By Dean Weingarten
Arizona -(Ammoland.com)- In August, 2016, two professors from the University of Austin, Texas, and an Associate Teaching Assistant Professor, sued the Attorney General of Texas, Ken Paxton, the President of the University of Texas, Austin, and the Members of the Board of Regents of the University of Texas at Austin.
A number of frivolous claims were offered in an attempt to stop the Texas statute allowing exercise of the Second Amendment on Campus from going into effect.
The claims included that the law is vague, the law violated the plaintiffs' First Amendment, Second Amendment, and Fourteenth Amendment rights. The arguments were childish, irrational, emotional rants.
Here is an example:
48. The Texas statutes and university policies that prohibit Plaintiffs from exercising their individual option to forbid handguns in their classrooms violate the Second Amendment to the United States Constitution, as applied in Texas through the Due Process Clause of the Fourteenth Amendment. These policies and procedures deprive Plaintiffs of their Second Amendment right to defend themselves and others in their classrooms from handgun violence by compelling them as public employees to passively acquiesce in the presence of loaded weaponry in their place of public employment without the individual possession and use of such weaponry in public being well-regulated. This infringement lacks any important justification and is imposed without any substantial link between the objectives of the policies and the means chosen to achieve them.
Judge Lee Yeakel heard the claims, read the suit, and concluded that the plaintiffs had no standing because they had not suffered any harm.
A federal judge has dismissed a long-shot lawsuit filed by three University of Texas at Austin professors seeking to overturn the state's 2015 campus carry law, which allows people to carry concealed handguns inside most public university buildings.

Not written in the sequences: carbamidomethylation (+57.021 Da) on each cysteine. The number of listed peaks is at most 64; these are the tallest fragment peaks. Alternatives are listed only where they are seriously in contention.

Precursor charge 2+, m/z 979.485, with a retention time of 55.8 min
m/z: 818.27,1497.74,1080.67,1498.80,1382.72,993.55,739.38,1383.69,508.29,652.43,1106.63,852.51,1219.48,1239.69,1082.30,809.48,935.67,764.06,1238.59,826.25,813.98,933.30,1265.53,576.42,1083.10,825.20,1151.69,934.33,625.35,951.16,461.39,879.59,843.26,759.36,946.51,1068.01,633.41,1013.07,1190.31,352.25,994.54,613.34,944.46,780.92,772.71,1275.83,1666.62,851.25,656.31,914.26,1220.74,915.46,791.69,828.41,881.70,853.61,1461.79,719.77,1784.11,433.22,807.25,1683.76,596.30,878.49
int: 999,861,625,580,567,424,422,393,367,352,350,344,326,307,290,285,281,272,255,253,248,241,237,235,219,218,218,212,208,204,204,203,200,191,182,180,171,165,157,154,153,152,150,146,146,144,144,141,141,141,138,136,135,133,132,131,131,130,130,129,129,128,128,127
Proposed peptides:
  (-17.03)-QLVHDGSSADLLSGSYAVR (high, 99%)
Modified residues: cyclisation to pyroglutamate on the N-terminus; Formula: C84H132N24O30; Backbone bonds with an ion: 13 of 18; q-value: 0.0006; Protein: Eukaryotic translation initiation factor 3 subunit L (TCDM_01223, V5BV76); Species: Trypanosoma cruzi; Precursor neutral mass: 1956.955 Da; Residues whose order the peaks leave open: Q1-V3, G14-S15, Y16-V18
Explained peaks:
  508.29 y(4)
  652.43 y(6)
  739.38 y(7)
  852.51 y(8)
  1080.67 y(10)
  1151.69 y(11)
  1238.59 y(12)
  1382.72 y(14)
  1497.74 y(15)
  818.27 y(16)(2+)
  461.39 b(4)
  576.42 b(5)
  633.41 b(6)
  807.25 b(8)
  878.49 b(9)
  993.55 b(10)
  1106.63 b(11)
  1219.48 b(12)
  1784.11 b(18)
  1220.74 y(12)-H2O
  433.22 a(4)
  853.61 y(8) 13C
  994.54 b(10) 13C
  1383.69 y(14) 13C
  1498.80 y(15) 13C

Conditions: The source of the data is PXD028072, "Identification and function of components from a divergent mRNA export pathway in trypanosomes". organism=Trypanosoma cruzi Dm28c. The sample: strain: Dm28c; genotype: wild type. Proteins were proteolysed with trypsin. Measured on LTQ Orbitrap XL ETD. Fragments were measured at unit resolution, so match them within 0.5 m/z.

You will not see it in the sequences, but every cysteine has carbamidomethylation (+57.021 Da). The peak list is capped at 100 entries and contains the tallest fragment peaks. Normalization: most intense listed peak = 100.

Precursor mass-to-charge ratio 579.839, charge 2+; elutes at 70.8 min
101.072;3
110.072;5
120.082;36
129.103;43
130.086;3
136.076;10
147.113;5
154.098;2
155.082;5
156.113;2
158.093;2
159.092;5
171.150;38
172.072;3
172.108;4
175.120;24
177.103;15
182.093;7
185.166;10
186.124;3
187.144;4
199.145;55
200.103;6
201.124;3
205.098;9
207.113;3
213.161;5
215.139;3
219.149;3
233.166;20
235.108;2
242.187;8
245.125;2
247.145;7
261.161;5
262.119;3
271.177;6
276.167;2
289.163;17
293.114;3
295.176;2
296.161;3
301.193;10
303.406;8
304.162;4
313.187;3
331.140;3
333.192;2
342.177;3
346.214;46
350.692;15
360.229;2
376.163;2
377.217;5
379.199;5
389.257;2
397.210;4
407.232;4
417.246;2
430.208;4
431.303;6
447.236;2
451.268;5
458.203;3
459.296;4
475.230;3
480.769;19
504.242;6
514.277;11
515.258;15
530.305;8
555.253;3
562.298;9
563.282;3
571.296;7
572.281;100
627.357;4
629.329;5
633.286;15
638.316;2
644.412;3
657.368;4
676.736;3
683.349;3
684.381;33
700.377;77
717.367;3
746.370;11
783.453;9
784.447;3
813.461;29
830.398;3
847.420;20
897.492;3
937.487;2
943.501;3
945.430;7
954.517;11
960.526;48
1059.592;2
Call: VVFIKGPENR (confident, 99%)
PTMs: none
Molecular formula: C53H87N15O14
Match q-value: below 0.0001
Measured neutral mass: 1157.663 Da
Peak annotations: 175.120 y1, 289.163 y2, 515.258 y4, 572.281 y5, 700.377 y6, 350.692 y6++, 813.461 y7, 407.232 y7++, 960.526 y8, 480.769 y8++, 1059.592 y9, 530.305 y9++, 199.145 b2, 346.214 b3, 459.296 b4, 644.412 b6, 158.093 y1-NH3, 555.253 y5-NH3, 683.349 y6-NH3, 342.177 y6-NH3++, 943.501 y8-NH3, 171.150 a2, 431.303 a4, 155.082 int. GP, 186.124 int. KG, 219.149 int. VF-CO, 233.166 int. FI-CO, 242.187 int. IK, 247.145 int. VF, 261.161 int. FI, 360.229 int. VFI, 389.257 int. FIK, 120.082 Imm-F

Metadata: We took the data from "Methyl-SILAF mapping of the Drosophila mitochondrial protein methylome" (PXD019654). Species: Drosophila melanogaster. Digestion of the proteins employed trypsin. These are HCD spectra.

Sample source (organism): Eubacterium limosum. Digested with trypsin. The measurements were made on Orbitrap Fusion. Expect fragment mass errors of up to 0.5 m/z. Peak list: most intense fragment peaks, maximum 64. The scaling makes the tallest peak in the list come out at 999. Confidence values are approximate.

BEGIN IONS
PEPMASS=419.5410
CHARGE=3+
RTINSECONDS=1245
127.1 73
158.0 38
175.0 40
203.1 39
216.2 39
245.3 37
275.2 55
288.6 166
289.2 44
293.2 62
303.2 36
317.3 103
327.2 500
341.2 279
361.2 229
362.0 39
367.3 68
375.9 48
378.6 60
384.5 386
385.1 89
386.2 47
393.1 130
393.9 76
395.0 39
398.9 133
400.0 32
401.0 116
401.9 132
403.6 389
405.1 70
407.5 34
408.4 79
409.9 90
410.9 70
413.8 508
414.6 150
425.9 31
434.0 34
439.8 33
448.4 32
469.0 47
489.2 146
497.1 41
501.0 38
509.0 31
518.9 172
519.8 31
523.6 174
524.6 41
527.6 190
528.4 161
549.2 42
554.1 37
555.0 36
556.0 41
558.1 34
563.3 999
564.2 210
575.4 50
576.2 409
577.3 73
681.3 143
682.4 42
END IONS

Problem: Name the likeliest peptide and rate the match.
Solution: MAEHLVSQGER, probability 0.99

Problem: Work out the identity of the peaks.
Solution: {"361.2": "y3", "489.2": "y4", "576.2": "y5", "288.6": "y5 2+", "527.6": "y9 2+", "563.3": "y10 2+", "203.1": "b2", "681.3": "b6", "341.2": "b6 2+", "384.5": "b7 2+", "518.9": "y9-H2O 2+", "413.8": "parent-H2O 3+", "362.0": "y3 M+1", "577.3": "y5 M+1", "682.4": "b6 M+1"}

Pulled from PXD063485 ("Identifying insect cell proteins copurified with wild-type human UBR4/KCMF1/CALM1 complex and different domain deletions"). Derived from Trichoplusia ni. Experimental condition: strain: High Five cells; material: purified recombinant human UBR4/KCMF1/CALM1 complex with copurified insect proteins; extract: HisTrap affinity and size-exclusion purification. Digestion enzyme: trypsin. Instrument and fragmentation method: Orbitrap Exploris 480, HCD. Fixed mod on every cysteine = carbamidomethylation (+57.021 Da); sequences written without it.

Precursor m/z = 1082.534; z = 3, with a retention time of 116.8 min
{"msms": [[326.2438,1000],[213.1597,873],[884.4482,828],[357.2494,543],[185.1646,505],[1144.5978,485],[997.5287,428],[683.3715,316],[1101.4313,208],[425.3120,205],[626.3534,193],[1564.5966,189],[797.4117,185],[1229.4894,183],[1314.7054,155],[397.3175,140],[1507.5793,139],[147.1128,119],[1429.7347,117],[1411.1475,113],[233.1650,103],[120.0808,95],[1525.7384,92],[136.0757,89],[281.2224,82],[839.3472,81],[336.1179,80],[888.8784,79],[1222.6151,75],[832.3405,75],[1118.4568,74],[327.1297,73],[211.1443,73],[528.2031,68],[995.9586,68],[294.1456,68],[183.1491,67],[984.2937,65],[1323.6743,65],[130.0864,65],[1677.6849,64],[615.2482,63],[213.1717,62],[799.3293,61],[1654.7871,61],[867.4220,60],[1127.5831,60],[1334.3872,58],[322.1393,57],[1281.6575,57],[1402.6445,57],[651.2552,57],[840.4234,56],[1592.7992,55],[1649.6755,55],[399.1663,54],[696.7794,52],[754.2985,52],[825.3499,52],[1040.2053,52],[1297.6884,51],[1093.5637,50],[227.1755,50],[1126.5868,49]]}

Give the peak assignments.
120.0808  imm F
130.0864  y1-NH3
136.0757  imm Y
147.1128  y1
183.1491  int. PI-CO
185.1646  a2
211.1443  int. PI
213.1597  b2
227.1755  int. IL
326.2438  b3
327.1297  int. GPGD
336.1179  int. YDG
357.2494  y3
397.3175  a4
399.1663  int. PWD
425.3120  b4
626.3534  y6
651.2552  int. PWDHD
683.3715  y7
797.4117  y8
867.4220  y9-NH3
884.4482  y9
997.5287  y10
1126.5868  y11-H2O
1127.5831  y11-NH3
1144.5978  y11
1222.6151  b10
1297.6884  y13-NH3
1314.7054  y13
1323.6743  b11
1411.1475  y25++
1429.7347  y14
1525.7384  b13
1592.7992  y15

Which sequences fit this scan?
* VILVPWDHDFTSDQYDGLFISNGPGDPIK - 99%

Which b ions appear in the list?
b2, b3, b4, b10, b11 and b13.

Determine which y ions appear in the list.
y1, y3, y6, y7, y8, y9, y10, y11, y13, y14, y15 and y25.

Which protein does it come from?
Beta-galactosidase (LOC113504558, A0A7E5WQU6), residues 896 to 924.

District Judge Lee Yeakel wrote in his decision that the professors — Jennifer Lynn Glass, Lisa Moore and Mia Carter — couldn't present any “concrete evidence to substantiate their fears” that campus carry would have a chilling effect on free speech.
From the decision, at texasattorneygeneral.gov(pdf):
The court concludes that Plaintiffs have not established an injury-in-fact, nor that the alleged injury is traceable to any conduct of Defendants. Friends of the Earth, 528 U.S. at 180-81. Accordingly, the court will dismiss this cause for lack of subject-matter jurisdiction. Crane v. Johnson, 783 F.3d 244,251 (5th Cir. 2015). (“Because [appellants] have not alleged a sufficient injury in fact to satisfy the requirements of constitutional standing, we dismiss their claims for lack of subject matter jurisdiction.”)III. CONCLUSION
IT IS ORDERED that UT Defendants' Motion to Dismiss Plaintiffs' Amended Complaint (Clerk's Doc. No. 64) and Defendant Ken Paxton's Motion to Dismiss the First Amended Complaint (Clerk's Doe. No. 65) are GRANTED
The results of the lawsuit are were expected. The claims were frivolous to those who actually read them.
It took nearly a year for the court to reach that conclusion. Some Minnesota students attempted to duplicate the Texas protests. No serious incidents have been associated with the restoration of Second Amendment freedoms on Campus. Other than the Minnesota copy cat protests, protests related to Texas Campus Carry have withered away.
©2017 by Dean Weingarten: Permission to share is granted when this notice is included.
About Dean Weingarten:
Dean Weingarten has been a peace officer, a military officer, was on the University of Wisconsin Pistol Team for four years, and was first certified to teach firearms safety in 1973. He taught the Arizona concealed carry course for fifteen years until the goal of constitutional carry was attained. He has degrees in meteorology and mining engineering, and recently retired from the Department of Defense after a 30 year career in Army Research, Development, Testing, and Evaluation.